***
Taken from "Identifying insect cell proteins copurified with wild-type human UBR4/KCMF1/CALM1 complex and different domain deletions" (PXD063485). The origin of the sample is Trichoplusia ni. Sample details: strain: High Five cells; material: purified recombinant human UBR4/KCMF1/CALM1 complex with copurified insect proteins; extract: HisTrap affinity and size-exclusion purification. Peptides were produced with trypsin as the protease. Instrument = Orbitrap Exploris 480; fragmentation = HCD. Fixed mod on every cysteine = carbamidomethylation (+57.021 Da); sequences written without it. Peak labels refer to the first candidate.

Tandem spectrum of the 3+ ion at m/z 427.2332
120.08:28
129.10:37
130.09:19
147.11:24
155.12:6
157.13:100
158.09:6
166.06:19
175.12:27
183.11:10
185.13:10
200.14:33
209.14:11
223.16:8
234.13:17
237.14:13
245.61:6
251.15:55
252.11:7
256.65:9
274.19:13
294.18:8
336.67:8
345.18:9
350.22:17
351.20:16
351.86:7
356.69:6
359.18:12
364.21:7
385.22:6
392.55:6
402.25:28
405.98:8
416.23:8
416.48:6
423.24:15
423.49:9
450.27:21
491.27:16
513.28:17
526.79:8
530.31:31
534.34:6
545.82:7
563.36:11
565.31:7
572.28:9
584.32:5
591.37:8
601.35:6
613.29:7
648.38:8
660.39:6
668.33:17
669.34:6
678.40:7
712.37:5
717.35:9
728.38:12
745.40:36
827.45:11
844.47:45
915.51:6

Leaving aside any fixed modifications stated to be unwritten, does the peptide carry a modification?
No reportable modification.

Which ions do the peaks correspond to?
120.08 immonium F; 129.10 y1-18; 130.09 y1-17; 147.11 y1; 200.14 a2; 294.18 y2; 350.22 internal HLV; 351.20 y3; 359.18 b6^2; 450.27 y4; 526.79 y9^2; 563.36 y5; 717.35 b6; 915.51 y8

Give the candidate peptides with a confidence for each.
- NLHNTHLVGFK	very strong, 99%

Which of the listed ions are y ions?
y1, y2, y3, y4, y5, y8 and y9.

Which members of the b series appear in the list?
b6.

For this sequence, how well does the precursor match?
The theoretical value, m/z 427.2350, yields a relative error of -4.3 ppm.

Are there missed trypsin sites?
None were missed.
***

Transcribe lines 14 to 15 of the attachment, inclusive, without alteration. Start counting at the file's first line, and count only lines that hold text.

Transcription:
200.14:33
209.14:11